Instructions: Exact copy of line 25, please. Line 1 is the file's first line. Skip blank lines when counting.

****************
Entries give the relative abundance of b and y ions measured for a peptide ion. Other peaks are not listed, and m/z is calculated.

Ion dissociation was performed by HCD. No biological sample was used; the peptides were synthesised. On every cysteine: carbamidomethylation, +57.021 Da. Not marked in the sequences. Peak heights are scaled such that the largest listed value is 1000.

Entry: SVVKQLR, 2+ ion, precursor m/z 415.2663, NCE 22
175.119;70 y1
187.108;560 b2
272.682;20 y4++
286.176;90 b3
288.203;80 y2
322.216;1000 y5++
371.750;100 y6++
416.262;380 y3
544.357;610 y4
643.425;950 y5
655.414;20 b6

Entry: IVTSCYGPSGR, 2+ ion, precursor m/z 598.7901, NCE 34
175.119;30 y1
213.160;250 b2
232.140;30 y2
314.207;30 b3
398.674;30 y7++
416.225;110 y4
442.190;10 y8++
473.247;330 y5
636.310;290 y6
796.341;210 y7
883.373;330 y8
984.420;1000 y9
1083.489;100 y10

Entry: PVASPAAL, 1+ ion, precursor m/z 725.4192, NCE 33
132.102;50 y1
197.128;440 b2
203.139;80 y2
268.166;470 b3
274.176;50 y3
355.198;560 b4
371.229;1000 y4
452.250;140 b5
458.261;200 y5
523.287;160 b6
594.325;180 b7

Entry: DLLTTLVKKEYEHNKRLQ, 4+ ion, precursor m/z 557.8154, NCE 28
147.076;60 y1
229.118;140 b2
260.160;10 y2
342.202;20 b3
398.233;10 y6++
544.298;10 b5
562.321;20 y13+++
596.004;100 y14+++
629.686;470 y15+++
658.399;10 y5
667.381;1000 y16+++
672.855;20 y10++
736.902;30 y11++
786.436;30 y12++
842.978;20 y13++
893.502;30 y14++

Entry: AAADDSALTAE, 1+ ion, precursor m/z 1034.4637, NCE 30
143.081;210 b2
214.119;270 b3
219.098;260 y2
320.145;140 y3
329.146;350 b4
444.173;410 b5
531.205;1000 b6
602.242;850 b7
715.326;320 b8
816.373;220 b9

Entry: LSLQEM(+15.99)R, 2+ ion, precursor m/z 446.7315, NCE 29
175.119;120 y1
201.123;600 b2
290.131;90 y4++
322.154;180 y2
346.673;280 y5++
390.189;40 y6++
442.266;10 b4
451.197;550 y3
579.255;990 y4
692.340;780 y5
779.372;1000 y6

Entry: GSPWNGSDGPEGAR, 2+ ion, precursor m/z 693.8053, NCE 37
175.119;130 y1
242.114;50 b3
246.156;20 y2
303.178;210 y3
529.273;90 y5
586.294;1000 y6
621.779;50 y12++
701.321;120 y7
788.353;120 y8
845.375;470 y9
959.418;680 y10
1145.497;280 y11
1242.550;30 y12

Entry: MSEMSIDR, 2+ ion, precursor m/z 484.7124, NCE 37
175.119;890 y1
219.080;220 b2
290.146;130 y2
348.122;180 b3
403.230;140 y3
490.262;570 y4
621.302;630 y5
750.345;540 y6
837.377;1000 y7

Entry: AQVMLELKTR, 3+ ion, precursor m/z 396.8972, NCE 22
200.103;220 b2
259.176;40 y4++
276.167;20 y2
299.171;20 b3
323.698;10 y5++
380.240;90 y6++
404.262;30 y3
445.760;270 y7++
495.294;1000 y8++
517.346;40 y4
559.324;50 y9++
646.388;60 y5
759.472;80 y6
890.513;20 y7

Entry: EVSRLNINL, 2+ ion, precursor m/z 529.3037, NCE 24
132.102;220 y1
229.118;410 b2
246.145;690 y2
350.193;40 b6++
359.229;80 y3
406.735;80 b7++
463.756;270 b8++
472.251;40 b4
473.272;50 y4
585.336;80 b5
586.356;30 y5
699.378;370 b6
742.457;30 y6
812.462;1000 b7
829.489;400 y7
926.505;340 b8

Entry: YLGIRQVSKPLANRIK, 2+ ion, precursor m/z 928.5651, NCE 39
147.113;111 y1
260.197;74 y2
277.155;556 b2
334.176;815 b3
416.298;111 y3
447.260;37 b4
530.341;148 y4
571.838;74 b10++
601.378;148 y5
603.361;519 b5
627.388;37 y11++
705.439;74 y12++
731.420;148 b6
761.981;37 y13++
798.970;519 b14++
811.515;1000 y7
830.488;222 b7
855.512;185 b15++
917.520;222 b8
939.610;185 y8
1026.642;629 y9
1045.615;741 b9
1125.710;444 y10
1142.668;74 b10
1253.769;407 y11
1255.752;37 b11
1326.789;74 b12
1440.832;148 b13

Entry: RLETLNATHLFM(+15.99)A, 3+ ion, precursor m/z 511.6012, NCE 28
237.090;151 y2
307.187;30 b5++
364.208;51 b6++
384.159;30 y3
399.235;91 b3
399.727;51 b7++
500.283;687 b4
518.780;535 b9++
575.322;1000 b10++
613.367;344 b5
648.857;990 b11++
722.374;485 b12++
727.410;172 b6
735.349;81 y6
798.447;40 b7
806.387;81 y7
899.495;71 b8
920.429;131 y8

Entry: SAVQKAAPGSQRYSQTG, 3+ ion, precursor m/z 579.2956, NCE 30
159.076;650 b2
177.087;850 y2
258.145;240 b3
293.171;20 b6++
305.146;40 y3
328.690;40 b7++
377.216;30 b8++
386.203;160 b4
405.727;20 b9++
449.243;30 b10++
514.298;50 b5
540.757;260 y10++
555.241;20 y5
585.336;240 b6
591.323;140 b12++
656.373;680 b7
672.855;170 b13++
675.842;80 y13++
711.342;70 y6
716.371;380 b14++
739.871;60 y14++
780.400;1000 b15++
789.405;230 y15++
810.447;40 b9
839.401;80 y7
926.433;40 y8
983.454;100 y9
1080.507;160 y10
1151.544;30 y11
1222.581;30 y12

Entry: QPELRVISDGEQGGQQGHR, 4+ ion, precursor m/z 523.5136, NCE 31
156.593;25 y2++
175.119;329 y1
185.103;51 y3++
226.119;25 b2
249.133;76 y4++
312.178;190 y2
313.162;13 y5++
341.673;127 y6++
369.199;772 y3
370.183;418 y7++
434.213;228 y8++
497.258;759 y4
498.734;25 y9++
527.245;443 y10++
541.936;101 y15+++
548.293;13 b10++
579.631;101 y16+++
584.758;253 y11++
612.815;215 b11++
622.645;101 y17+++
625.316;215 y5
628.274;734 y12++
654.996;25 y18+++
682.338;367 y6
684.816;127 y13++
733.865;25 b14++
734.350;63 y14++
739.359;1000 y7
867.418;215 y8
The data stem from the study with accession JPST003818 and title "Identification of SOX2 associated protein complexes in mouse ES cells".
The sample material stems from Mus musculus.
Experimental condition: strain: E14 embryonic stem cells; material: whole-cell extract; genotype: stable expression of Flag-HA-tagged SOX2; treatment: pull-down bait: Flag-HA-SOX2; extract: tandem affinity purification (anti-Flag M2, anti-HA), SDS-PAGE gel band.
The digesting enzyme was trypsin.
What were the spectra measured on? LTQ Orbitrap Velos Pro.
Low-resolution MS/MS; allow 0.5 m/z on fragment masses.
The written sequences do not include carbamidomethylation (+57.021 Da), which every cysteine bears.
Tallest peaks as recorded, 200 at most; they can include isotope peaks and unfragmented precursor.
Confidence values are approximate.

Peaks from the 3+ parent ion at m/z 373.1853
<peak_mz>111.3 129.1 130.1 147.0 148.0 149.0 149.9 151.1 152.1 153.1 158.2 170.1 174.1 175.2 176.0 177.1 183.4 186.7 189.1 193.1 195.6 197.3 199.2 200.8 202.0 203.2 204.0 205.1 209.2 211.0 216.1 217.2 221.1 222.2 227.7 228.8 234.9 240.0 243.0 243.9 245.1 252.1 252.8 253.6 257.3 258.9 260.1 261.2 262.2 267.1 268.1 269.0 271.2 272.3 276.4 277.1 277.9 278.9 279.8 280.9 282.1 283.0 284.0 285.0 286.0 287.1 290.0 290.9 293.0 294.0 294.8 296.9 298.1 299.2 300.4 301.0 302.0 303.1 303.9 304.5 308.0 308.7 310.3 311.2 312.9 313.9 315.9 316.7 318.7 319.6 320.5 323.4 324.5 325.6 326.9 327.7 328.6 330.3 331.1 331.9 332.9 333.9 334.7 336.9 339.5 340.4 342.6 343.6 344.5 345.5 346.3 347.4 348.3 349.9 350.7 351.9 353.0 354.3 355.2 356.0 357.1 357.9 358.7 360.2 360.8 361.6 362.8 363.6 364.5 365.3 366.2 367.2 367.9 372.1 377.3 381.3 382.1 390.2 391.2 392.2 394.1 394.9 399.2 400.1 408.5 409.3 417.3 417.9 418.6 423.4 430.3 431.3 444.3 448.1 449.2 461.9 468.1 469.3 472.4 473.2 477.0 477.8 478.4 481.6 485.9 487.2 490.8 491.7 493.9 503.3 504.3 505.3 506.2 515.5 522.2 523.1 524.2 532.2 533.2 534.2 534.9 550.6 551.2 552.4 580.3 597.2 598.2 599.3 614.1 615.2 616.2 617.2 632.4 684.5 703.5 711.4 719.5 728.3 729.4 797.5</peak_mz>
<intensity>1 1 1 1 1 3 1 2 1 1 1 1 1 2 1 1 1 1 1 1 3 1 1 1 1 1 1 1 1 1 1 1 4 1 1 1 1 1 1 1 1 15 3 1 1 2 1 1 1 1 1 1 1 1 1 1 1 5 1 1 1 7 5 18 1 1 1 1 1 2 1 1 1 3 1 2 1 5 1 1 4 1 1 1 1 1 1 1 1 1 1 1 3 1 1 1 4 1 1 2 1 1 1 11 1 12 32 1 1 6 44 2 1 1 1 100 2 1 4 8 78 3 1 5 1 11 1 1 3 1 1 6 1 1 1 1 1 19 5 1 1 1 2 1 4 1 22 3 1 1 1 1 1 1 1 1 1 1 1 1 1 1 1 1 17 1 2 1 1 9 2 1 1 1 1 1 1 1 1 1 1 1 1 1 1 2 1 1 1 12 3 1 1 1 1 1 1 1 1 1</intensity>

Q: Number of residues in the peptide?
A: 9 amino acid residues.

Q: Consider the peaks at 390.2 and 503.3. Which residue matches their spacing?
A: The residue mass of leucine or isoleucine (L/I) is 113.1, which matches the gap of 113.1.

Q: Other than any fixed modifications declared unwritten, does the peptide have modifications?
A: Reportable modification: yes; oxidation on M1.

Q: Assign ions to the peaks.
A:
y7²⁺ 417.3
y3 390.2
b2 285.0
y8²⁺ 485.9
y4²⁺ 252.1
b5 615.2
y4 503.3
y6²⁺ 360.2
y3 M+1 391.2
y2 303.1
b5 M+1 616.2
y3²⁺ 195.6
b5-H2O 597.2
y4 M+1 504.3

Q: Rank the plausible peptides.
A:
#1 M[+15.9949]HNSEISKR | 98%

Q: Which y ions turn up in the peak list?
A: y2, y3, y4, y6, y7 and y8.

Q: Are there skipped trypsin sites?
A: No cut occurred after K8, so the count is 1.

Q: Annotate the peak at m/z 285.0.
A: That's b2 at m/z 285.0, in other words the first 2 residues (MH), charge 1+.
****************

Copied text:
796.341;210 y7